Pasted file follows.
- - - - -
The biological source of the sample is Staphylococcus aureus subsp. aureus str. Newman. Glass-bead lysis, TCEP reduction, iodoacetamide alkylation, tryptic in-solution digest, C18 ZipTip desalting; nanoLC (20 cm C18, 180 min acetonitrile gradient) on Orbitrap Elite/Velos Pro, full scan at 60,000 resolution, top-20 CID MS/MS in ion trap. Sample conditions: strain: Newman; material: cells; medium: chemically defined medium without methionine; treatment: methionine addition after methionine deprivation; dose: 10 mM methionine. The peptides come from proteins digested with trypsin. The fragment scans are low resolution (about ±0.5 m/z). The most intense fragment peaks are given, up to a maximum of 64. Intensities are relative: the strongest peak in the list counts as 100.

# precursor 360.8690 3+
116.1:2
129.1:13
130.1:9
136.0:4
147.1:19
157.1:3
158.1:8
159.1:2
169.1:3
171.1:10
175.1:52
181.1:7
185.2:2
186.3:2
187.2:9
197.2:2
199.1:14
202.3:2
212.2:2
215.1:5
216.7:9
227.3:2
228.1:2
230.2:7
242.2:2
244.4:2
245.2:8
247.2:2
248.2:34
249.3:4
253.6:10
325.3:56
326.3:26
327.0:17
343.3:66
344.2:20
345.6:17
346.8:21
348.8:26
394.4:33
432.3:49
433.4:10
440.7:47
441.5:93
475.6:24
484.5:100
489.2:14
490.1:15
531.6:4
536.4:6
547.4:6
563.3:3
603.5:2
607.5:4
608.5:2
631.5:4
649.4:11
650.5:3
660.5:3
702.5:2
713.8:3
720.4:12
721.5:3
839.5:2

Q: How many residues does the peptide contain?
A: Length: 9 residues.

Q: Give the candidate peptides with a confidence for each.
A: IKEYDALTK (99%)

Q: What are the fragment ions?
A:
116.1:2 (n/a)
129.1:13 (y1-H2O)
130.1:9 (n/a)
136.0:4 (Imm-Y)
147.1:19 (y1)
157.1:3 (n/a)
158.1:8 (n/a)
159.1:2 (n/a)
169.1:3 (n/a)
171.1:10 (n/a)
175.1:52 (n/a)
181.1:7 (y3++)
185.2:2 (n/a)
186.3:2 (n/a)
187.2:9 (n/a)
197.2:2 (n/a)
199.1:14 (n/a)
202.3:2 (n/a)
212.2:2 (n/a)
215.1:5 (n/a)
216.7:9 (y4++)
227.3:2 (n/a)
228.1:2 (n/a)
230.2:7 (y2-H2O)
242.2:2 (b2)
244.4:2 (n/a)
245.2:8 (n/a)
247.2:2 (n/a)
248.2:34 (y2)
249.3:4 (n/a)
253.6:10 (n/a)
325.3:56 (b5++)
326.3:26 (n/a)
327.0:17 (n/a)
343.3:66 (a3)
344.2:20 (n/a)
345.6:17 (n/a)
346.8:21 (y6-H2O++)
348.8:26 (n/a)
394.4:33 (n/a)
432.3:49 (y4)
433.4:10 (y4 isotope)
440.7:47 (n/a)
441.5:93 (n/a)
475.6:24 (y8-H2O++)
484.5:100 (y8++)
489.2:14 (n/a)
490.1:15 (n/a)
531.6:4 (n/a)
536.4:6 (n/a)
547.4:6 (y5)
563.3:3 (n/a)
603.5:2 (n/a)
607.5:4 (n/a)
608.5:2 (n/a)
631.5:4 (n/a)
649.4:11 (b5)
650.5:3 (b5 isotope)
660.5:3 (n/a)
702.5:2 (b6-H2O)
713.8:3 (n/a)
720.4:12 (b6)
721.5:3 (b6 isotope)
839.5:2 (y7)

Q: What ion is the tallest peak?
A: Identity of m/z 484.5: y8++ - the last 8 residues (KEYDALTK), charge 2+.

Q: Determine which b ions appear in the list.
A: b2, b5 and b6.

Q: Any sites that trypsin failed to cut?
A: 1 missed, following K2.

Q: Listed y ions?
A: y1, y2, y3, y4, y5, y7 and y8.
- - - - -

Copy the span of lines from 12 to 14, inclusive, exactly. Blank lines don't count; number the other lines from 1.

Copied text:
171.1:10
175.1:52
181.1:7